Fake News or Chocolate Hob Nobs?

I’ve been sitting on this post, this idea, for a long time. I wasn’t sure if I’d ever post it, but the concept isn’t going away. One of my concerns is that I’m going to delve into politics… But  this isn’t a political post, it’s a grammatical one, a linguistic one.

I hate the term Fake News. It’s meaningless. It’s a catchphrase.

Also a catchphrase 🙂

In a speech to commemorate Black History Month, Trump said,

“You read all about Dr. Martin Luther King a week ago, when somebody said I took the statue out of my office and it turned out that that was fake news. Fake news.”

Wait? What? Turned out? 

No! It didn’t turn out to be anything – things only turn out to be something else if you don’t have personal insight of the event. You can say, “I thought Beyonce was looking a little chubby, and it turns out she’s pregnant,” but you can’t say, “I thought my bedroom was looking really good, and it turns out I tidied it.”

It’s such a passive way to express yourself. (I’m going to completely ignore that he often refers to himself in the third person… that’s a whole different post!)

As you probably know that report was, in this instance, wrong – and the reporter corrected his mistake. Trump could have said,

“But actually, the statue was exactly where it’s been for the last eight years.”

It would have made him sound reasonable and a little more presidential. But the catchphrase won through.

For balance – because this is not a political post – other cries of fake news have proven to be correct, but the term seems to hold a lot of sway, if it’s shouted loudly enough. It’s short enough to just repeat over and over until the reporter/interviewer gives up hope of ever getting an answer.

With a catchphrase, you don’t need to put reason, logic and plausibility into your replies. In fact, you don’t need to put any thought into them. I wish I was a kid right now (and I hope my kids don’t read this!) Conversations with my mum would be so cool.

Mum – “Annalisa, why did you eat the whole packet of Chocolate Hob Nobs?”

Me – *blank stare, waiting for excuse to pop into my head*

Mum – “Your sister said she saw you.”

Me – “Fake news!”

By the way, in the UK, fake news is such an old concept. After all, we had this:

Image result for ate my hamster

Do you have a linguistic pet peeve? Has ‘fake news’ annoyed you too?

24 thoughts on “Fake News or Chocolate Hob Nobs?

  1. Hi Annalisa – well done … such a great post and I love that kid! It’s the doublespeak I can’t take … take where I’m not sure – but certainly away from here … and now we’re quadrupling doublespeak – it is awful, it is awful …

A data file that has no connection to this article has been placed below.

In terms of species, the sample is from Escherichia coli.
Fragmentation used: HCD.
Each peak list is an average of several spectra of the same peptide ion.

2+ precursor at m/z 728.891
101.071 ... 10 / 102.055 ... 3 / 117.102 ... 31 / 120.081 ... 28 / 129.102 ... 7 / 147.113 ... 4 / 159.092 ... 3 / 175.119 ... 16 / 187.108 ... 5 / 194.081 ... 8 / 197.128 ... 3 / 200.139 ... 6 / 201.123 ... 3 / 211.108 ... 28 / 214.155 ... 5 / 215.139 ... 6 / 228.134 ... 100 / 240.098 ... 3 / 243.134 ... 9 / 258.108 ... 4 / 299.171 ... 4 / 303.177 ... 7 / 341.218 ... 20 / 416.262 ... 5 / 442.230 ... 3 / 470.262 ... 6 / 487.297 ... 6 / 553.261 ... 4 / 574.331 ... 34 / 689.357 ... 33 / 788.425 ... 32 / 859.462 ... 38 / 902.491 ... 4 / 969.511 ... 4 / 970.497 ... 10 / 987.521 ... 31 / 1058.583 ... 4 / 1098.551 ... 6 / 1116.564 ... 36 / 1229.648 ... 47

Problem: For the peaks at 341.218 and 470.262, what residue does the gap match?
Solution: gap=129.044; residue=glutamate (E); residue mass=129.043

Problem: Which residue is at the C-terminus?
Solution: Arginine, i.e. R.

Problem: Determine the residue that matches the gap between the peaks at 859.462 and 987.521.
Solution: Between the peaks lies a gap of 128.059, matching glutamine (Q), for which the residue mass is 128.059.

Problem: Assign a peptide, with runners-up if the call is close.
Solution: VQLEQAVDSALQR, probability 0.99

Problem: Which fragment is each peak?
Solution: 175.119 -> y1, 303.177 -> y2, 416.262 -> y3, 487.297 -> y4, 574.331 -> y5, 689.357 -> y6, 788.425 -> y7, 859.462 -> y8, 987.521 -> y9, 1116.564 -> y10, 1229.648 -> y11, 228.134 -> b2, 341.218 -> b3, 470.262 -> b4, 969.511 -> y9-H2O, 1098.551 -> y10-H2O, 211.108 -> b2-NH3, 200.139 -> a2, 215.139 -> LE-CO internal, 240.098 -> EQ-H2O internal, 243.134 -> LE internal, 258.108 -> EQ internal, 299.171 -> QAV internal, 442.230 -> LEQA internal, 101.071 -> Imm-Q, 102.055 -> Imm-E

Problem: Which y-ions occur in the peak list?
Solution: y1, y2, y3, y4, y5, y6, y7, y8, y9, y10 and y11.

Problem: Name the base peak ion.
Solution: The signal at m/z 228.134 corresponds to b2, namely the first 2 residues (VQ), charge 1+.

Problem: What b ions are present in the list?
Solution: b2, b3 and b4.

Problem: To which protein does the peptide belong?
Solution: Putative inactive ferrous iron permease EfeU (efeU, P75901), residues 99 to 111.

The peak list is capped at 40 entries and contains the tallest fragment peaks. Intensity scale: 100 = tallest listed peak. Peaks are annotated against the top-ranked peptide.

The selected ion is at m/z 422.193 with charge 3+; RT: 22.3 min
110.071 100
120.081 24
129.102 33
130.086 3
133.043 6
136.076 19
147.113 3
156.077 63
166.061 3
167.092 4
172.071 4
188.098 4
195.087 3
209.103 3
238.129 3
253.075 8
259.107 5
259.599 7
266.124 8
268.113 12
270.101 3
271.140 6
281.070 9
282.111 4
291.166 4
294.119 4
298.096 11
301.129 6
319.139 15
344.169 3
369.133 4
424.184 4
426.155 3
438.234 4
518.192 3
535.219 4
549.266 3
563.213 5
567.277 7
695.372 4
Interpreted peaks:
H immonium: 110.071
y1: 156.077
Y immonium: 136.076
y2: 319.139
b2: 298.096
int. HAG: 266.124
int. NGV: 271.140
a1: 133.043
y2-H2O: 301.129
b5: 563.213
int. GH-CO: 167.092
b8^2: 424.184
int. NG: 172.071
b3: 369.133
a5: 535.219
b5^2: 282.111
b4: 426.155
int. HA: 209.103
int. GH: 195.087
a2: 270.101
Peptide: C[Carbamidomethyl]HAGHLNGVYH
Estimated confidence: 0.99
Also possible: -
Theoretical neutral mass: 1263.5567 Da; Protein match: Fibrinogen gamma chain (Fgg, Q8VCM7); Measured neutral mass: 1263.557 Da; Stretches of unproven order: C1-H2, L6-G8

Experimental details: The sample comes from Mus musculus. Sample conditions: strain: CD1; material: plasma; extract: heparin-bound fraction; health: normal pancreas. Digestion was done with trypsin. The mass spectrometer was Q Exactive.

I’ll bring you some new hobnobs and we can munch them happily together! Cheers Hilary


  2. I’ve not heard that one very often. Plus I thought most news was fake or at least really slanted.


    1. Sometimes it’s slanted, sometimes truly made up, sometimes accurate reporting that the interested parties don’t want you to know. I always check the important stuff in a couple of different places, and find the common denominators.


  3. Chocolate hob nobs sound yummy. And the chocolate smear on your face gave it away. Let’s throw in some “alternative facts” to help you along with the fake news. Ugh – yes, it’s going to be a long four years of bad grammar and more.


  4. Fake news really annoys mo too. It’s just so easy to make stuff up or say someone else is – and so many people repeat, retweet or share stuff which they want to be true without sparing a second to check whether it is.

    Many people based how they voted (no matter what the vote was) in the US or in the EU referendum based on things which simply weren’t true. Nobody seems concerned with truth, they just want to read/write/hear/repeat their own opinions and point of view.

    Oh, I seem to have ranted. Sorry.


  5. It’s a phrase that seems to rear it’s head all too often right now! Please pass the hob nobs!


  6. Alternative facts wins the prize for Orwellian speech for sure, I’m with Christine on that one.
    The whole political situation right now makes me want to crawl in a hole and stay there. I find I nearly have a panic attack just thinking about clicking on Twitter! The stuff that is being thrown around is just too much.


    1. I think, as writers, we’re more aware of the power of an individual word. I’ve spent the last two days working out whether chaos or mischief is the best word for my latest flash fiction. Today, I might find whole new word to throw into the mix!


  7. The third person thing gets me. That and baby talk by adults. Shoot, I think I’m so anti-baby talk that I never even let my children do it.

    I’ve gotten so tired of the baiting political sound bites and diatribes, I have returned to reading the news instead. I suppose in articles, word counts help to limit the bull.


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